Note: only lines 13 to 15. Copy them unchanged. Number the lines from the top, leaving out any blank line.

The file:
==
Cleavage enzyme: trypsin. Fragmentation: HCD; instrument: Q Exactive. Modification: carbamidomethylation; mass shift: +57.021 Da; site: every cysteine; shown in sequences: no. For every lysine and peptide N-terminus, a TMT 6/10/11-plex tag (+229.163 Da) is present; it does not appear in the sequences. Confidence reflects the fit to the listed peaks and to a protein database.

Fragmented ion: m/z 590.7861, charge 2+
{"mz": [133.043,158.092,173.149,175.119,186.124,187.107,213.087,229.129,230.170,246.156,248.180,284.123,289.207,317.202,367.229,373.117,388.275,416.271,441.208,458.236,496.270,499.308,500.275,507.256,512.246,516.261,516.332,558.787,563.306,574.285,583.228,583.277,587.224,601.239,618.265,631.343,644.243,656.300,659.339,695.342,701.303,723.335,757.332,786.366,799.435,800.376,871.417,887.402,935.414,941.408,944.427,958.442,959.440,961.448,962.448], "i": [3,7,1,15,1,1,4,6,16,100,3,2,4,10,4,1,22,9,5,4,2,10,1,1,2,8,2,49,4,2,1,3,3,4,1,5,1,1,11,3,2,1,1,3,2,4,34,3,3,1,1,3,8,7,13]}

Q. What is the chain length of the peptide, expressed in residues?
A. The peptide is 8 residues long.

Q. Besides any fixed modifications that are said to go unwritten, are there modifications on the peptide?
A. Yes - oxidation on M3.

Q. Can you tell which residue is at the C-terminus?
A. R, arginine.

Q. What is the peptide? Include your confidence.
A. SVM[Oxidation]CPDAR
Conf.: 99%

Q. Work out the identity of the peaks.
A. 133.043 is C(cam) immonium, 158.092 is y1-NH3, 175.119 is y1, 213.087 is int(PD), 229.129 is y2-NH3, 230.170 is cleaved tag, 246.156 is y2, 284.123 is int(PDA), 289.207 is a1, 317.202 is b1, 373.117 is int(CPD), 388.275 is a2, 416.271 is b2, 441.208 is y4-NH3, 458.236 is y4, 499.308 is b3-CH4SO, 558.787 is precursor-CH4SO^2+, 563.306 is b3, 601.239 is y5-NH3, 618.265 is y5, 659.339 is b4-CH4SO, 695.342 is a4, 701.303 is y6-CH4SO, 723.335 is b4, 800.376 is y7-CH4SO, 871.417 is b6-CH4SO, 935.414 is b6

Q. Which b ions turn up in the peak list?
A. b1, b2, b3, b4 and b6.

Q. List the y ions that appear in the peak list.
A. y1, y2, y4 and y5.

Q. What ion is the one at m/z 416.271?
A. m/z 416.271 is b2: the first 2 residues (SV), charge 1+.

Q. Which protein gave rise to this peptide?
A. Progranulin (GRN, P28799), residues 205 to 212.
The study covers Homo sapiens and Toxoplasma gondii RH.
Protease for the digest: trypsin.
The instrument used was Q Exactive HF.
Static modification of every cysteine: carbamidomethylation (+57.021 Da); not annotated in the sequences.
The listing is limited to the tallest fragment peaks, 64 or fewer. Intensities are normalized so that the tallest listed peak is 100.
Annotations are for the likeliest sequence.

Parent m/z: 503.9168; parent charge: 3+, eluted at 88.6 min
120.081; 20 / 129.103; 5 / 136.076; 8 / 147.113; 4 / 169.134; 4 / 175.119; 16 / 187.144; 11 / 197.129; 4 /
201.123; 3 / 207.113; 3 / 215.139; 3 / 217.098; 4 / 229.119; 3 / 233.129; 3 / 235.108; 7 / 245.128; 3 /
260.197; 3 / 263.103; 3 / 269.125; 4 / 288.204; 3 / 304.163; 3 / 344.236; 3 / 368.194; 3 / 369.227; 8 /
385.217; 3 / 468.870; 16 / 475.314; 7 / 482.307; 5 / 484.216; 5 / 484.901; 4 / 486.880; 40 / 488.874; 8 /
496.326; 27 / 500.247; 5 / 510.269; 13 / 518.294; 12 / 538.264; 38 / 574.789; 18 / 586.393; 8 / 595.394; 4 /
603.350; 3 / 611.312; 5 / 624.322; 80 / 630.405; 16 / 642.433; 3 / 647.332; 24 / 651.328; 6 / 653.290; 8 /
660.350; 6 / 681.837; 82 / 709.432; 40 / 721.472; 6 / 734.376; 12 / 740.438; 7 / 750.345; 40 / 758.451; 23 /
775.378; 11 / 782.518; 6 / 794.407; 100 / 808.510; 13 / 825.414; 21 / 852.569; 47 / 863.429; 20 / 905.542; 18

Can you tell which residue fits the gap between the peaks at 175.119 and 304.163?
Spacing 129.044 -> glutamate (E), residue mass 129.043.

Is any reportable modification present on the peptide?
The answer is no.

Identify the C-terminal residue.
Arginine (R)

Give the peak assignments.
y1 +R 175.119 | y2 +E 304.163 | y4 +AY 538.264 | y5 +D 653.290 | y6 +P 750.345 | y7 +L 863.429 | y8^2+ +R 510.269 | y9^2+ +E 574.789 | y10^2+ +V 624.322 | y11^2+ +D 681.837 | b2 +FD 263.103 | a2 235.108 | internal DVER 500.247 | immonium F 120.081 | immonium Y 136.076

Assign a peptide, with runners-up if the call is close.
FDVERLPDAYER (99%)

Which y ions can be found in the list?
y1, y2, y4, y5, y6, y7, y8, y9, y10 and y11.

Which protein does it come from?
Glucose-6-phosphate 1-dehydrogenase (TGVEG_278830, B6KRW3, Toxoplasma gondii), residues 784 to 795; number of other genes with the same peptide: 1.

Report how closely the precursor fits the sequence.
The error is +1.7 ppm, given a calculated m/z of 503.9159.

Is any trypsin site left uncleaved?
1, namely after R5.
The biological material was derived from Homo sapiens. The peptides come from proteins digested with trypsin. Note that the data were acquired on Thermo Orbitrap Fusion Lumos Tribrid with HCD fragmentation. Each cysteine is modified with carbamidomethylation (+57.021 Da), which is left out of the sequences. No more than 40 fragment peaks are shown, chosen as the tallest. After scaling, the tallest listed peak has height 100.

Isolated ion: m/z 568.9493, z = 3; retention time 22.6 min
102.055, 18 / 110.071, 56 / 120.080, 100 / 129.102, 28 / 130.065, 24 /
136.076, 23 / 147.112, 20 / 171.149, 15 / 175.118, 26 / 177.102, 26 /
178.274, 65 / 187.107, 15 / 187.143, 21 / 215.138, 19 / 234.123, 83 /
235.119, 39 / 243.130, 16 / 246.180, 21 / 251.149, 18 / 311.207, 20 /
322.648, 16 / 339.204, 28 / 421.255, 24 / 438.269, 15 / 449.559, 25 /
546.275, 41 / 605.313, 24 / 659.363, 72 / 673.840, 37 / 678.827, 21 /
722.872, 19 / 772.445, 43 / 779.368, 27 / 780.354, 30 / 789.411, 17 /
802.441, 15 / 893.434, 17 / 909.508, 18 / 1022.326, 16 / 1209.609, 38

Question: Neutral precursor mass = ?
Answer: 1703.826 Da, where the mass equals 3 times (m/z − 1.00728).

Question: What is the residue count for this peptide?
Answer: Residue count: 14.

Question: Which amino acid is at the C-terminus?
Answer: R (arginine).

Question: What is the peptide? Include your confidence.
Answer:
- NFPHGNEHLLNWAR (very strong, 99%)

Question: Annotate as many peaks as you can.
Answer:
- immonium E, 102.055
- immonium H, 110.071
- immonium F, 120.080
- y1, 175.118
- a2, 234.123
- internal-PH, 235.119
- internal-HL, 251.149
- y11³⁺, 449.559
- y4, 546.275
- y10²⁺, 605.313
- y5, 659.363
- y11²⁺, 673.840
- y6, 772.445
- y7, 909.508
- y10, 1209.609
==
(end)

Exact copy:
Q. Work out the identity of the peaks.
A. 133.043 is C(cam) immonium, 158.092 is y1-NH3, 175.119 is y1, 213.087 is int(PD), 229.129 is y2-NH3, 230.170 is cleaved tag, 246.156 is y2, 284.123 is int(PDA), 289.207 is a1, 317.202 is b1, 373.117 is int(CPD), 388.275 is a2, 416.271 is b2, 441.208 is y4-NH3, 458.236 is y4, 499.308 is b3-CH4SO, 558.787 is precursor-CH4SO^2+, 563.306 is b3, 601.239 is y5-NH3, 618.265 is y5, 659.339 is b4-CH4SO, 695.342 is a4, 701.303 is y6-CH4SO, 723.335 is b4, 800.376 is y7-CH4SO, 871.417 is b6-CH4SO, 935.414 is b6

Q. Which b ions turn up in the peak list?